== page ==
So while you can cheer on those aspects of the recent tax law while being annoyed about the Section 199A deduction, it's worth having research about tax credits popular on both sides of the aisle and with many economists, instead of just focusing on things that economists already mostly agree upon and which in some cases have been recently limited.

I will admit I have not yet processed the ramifications of recent changes on home mortgages, but capital gains and other major distortions remain

You mean like preferential access to credit for house buyers mostly increases the price of the houses?

This is unsurprising, given how much good daycare costs, and how little the actual workers get paid: We are in a situations where dedicated nannies might be more affordable.

What I wonder about is why the split happened this way? Too much regulation making it hard to open new daycare centers? Too strong a value of reputation, and too difficult to expand, making prices go up? Making it difficult or unsafe to hire nannies, that would get paid better per hour than daycare workers with the same responsibilities?

Economists should spend less time talking tax rates, and more talking about how to fix high inflation services.

This is almost entirely a regulatory and liability issue.

If Mrs Smith could watch 5 of the neighborhood kids for $100 - $200 a week each in addition to her own, the market would clear.

Plenty of stay at home moms would take 25,000 - 50,000 in extra income a year, and plenty of moms who would rather stay at home could swing it on 25,000 - 50,000 a year to make up for lost income.

We have decided as a society that it would be an insane risk to allow this to occur. So we banned it.

"over half of every dollar is passed through to providers in the form of higher prices and wages. "

So, businesses are harmed by low income customers getting higher incomes and thus spending more?

No, what that sentence is saying is that the child care facilities themselves raise wages and prices (including profits), not wages of recipients of the tax credit.

That is, as a restricted tax credit that can only be spent on certain (often regulated) products, the producers get more of the benefit. The regular child tax credit presumably has much less of an issue, since parents can spend it on child care but can also use it for other things (including informal child care arrangements outside the regulated market.)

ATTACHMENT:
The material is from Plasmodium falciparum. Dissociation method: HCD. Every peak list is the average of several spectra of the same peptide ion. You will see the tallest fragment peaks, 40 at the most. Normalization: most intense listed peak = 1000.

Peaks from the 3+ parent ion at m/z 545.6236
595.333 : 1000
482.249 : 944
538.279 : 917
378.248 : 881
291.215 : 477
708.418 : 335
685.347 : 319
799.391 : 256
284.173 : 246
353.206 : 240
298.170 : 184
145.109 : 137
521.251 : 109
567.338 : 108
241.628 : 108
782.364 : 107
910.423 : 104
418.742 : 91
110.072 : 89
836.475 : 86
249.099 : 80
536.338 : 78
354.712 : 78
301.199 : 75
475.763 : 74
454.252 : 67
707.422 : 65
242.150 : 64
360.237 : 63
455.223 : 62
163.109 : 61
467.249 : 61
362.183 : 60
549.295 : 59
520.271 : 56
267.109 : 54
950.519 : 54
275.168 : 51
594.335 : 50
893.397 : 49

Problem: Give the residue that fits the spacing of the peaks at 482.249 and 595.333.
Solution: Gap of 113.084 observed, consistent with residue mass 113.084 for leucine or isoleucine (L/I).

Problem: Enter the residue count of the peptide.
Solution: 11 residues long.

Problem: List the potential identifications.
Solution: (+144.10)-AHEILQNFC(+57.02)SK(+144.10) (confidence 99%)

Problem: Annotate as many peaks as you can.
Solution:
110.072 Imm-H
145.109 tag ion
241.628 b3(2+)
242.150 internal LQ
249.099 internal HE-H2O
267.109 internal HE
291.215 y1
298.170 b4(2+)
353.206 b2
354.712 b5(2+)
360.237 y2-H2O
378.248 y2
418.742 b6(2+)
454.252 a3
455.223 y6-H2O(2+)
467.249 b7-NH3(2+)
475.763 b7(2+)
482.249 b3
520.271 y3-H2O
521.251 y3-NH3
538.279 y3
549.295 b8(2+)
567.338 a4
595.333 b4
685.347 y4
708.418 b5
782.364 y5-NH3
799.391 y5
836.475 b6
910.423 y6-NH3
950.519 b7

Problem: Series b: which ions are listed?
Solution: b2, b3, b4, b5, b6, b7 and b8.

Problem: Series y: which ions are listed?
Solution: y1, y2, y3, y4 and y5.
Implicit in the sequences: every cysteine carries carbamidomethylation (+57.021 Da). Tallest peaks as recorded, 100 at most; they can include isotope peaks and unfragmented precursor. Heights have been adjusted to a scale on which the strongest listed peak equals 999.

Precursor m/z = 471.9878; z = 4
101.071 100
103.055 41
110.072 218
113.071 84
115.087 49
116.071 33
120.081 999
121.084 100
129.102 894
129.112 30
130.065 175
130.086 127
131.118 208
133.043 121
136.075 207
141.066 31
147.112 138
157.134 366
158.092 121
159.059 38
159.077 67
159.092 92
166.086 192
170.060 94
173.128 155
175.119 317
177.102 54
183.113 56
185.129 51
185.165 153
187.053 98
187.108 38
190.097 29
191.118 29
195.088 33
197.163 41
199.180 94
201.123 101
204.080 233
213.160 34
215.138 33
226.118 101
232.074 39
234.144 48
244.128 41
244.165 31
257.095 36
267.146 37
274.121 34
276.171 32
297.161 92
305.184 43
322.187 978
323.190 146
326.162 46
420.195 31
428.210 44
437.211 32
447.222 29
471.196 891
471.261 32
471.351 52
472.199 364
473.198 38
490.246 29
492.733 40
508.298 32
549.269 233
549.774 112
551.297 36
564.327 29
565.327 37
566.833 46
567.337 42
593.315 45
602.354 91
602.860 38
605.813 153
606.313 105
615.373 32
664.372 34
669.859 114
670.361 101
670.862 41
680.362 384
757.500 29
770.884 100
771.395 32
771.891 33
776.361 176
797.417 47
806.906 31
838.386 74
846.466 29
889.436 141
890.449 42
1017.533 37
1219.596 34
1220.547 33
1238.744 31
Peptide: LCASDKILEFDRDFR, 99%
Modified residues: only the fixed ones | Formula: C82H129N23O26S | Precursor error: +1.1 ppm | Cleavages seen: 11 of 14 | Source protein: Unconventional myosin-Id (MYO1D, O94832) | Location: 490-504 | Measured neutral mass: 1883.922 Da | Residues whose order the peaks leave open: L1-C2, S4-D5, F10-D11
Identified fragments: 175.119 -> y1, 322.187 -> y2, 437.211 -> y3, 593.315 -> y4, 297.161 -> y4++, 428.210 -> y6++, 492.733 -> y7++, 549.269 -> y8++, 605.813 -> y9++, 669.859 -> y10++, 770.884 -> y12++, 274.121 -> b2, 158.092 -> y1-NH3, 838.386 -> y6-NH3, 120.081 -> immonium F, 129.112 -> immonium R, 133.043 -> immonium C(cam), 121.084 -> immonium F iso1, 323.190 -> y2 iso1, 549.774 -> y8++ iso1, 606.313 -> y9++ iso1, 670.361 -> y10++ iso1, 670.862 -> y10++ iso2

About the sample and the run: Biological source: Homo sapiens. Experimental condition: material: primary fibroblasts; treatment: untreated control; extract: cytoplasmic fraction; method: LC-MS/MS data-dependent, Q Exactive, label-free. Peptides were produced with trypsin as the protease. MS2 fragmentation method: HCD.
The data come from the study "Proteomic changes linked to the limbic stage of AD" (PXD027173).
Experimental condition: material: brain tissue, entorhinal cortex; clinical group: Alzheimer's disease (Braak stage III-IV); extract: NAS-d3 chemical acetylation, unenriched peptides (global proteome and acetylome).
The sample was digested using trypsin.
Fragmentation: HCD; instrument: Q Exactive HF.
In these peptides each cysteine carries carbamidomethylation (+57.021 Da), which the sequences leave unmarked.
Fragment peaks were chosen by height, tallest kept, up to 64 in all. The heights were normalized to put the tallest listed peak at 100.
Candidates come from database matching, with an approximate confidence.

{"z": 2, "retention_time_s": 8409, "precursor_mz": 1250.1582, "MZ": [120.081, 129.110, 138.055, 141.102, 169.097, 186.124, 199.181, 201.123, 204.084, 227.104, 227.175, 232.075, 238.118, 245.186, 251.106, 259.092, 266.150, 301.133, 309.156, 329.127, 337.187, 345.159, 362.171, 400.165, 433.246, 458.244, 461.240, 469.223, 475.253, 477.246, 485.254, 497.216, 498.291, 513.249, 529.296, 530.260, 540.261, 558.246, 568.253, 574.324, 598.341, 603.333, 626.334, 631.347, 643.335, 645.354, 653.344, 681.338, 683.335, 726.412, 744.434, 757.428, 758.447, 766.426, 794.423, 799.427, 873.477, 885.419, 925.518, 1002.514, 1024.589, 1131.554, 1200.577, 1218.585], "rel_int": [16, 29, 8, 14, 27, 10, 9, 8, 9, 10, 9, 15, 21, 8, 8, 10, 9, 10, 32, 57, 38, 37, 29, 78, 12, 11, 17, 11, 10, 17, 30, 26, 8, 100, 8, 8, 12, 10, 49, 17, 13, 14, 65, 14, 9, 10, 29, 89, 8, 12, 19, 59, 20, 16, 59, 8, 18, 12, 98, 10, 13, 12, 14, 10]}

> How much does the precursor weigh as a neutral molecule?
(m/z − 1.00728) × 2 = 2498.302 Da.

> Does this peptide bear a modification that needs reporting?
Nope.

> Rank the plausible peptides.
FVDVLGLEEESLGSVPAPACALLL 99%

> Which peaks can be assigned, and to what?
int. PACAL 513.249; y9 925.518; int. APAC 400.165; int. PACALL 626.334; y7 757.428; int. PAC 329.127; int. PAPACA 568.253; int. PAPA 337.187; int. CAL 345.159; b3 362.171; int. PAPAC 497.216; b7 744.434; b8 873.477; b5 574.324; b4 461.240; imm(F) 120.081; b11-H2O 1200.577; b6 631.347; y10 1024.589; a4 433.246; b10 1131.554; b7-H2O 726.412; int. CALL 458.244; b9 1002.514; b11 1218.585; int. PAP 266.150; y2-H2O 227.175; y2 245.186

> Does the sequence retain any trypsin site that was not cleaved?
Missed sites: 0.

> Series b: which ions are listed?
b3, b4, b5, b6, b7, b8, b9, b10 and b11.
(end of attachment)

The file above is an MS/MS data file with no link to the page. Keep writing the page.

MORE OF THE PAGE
A tax credit is an offset to tax obligations. So, if you have low income and low taxes, what good is it? It might be good for a person with higher income, just the folks we want to help.

In fact, the research suggests that it's bad for people too poor to get the credit, since it raises the price of child care. That's often the problem with subsidies for the middle class.

And yet this is just the latest thing to be subsidized...When one considers how many special interests are already subsidized to some extent, not to mention the fact that approximately half of healthcare is already covered by government, how much internal inflation would one really expect from this corner of the economy?

Doesn't econ 101 imply that in the long-run supply of child care should be equal to marginal cost and therefore perfectly inelastic? As the article states, people are making more money from the activity, so can't we assume new suppliers will enter the market pretty quickly? On a cursory check, I didn't see anything in the paper dealing with the benefit incidence over the long-run, but this seems too obvious a response for it not to be accounted for somewhere.

How much do we really care about this issue if it is temporary?

How much of this is pure price inflation, and how much is due to a change in quality? I'd expect low-income families to buy better child care if they could afford it.